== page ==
Climate change the world warming faster than expected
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Climate change the world warming faster than expected worrying lows in Antarctic sea-ice, and extreme weather events hitting every continent- the latest being an “unbearable” heatwave in Brazil.

There is almost no doubt that 2023 will be the hottest year on record. This was something that no major climate science organization expected when the year began.

Climate scientists have long known that temperatures will continue to rise as humans continue to emit record amounts of planet-heating greenhouse gases like carbon dioxide. Global warming is primarily caused by this.

Four additional reasons could explain the “gobsmacking” increase in temperatures in 2023, which scientists are still struggling to fully explain.

El Nio, a natural weather system that has occurred with unusual rapidity, is one of the principal factors.

The eastern Pacific surface waters are heated during an El Nio, releasing additional heat into the atmosphere. The result is usually an increase in global air temperatures.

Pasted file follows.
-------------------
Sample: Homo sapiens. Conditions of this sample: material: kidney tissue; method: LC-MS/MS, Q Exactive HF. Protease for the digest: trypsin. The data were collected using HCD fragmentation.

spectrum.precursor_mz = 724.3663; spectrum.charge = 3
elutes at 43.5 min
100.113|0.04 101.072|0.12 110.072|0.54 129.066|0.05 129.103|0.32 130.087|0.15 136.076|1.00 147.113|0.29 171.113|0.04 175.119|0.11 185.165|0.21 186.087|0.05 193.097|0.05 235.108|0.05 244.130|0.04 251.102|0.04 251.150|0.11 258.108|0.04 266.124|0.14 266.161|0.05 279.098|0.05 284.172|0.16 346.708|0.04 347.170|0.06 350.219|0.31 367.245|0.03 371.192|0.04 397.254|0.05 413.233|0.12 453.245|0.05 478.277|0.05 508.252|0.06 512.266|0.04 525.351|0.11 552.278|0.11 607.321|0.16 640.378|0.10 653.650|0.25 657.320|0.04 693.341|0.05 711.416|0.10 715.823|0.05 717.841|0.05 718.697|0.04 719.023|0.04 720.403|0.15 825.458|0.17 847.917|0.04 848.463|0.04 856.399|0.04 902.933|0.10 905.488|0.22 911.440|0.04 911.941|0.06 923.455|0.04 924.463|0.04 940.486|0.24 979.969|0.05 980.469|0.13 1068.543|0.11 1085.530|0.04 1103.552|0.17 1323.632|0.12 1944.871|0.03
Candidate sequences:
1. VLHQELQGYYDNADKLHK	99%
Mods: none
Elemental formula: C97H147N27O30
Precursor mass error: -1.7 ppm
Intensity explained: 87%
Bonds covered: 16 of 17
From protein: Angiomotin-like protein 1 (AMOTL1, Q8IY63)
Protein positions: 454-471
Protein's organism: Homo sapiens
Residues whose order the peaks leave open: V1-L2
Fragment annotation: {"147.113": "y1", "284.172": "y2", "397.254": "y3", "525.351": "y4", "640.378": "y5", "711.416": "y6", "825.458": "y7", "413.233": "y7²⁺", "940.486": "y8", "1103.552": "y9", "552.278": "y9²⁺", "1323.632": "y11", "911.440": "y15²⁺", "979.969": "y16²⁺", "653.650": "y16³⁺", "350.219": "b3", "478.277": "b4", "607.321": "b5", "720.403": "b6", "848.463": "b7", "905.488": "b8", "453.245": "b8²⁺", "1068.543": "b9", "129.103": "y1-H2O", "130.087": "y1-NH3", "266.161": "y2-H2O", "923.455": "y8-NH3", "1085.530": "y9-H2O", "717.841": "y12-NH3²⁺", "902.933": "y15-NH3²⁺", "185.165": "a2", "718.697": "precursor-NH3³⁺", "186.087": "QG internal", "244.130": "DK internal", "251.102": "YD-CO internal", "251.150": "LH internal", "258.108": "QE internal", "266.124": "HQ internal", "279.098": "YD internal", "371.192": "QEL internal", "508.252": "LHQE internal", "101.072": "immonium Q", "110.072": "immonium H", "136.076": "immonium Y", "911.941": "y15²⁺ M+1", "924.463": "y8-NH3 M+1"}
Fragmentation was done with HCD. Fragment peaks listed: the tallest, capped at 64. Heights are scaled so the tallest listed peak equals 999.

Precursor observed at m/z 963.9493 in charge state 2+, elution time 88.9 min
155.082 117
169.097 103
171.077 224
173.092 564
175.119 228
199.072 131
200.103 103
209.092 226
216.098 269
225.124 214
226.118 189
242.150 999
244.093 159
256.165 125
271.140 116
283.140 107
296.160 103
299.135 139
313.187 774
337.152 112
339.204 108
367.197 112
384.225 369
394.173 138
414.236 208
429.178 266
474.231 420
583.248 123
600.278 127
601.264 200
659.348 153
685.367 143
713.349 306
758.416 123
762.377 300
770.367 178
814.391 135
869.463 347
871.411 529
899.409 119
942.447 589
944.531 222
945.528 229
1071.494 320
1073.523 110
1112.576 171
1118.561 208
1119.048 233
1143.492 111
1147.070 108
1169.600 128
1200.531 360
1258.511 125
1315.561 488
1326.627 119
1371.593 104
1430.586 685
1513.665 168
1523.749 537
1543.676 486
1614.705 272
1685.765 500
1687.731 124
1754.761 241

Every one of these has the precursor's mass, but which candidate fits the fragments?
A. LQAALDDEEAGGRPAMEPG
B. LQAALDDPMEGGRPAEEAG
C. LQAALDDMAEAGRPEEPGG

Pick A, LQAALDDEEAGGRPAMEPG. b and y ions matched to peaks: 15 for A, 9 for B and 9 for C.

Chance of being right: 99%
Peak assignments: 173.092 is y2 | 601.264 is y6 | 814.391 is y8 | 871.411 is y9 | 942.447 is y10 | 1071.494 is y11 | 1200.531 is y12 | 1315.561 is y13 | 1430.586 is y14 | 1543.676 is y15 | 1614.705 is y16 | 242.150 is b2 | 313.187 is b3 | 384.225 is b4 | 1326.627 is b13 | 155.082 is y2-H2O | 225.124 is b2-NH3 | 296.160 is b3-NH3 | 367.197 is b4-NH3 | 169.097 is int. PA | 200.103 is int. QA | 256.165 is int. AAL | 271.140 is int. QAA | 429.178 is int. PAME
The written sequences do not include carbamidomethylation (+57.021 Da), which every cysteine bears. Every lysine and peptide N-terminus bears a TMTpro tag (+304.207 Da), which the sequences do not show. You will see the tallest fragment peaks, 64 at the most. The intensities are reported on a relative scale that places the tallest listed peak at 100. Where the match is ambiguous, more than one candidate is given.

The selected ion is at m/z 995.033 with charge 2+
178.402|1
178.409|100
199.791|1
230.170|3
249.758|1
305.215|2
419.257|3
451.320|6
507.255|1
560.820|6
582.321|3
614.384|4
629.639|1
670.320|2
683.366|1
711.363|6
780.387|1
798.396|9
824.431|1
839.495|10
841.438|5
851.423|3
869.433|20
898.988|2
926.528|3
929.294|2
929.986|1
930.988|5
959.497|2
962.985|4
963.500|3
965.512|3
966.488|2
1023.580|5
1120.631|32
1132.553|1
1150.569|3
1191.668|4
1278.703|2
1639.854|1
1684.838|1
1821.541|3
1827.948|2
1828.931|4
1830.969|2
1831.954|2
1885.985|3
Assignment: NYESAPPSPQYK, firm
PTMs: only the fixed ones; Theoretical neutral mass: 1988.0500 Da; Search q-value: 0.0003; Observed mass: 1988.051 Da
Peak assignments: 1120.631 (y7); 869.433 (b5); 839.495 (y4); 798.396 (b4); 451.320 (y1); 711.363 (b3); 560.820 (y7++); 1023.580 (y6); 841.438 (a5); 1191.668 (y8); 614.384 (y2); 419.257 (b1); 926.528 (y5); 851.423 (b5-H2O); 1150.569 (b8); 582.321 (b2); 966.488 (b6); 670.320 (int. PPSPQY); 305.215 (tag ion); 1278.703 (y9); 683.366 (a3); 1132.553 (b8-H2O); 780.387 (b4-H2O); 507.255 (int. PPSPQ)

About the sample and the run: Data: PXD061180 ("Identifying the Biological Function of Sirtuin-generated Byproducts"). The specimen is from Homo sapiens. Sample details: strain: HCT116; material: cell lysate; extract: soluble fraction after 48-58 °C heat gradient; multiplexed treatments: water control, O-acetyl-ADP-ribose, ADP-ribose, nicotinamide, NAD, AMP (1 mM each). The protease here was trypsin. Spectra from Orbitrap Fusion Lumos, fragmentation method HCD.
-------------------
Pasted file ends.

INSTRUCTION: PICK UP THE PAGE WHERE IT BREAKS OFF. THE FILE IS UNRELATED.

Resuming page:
As you can see, it has not yet reached the intensity of the last major one in 2016, but is expected to do so sooner rather than later.

It is possible that the ongoing El Nio of 2023 will release even more warmth than previous ones, as the world had previously experienced an extended cool period – an opposite weather pattern called La Nia – which was central to how this winter was developed.

As a result of this, global temperatures remained low for an unusually long time, as warm air was less able to escape from the surface of the sea.

During this period, the oceans continued to absorb record amounts of heat, which has now begun to escape into the atmosphere.

Nevertheless, temperatures have risen much faster during this El Nio than in the past, and it has not even reached its peak strength yet.